When Jorge Gomez was named CFO of Cardinal Health’s pharmaceutical division this past February, he was taking charge of the finances of an operation about which he already knew a good deal. At the time, Gomez was serving as treasurer of its parent company, Dublin, Ohio-based Cardinal Health, a $103-billion drug distribution company, and prior to that, he had been the company’s controller. The pharmaceutical division accounts for $94 billion of Cardinal Health’s revenue.
“Cardinal Health has a pretty robust rotational program for helping executives become familiar with various roles in the company,” says Gomez, noting that the person he succeeded as CFO of the pharmaceutical unit moved into his previous job as corporate treasurer.
As treasurer, Gomez led the $5 billion spin-off of Cardinal Health’s medical technologies unit, CareFusion. The company decided the unit, with $4 billion in sales, was not a good fit with its strategic plan: to boost its credit ratings significantly and focus more on the drug distribution business, while increasing the company’s dividend and making it more of a value, growth and income play for investors at the same time.
Improving the rating agencies’ assessments of the parent company and spinning off a business in the midst of the financial crisis clearly posed challenges.
“2009 was not a great year to be doing an IPO,” Gomez concedes with a laugh. “But we and our advisers were pretty confident we could execute the deal, and we did it. It was very well received by investors.”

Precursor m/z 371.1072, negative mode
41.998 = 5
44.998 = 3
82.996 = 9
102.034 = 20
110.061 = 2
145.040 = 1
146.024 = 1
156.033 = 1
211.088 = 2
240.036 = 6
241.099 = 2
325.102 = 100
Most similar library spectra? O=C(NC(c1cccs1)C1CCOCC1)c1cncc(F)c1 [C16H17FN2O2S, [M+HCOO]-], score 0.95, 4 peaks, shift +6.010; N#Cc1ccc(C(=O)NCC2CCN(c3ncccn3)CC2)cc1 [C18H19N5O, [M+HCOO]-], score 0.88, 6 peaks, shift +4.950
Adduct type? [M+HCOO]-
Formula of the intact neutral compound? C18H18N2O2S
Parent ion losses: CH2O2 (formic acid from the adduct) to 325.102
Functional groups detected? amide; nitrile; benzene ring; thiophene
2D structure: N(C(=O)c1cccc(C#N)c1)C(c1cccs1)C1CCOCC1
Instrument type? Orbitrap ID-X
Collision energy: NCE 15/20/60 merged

In fact, rather than selling 100% of CareFusion for $5 billion, Cardinal Health ended up selling 80% of the new company’s shares and holding onto 20%. Since the deal was completed, shares of both CareFusion and Cardinal have risen by 30%.
Gomez says the key to working with the rating agencies was providing “good transparency” in explaining the company’s financial strategy. “I walked them all through the key elements of our strategy in terms of the ratings we aspired to, in terms of total returns,” he says. “We had set two- and three-year targets, and we met them.”
By July 2010, Standard & Poor’s had boosted its outlook on Cardinal Health’s BBB+ rating from stable to positive, after Moody’s did the same two months earlier. In July 2011, S&P upped its long-term debt rating from BBB+ to A-, and earlier this year Moody’s raised the company’s long-term debt rating to Baa2 from Baa3.
Looking ahead, Gomez says the big challenge will be dealing with the significant changes facing the healthcare industry as the American population ages, the nation struggles with maintaining affordable healthcare, and companies like Cardinal Health work to deal with the new healthcare law reform.
“The Supreme Court decision upholding the Affordable Care Act was a step in the right direction towards more clarity,” Gomez says. “Of course, it will take some time for it all to settle down.”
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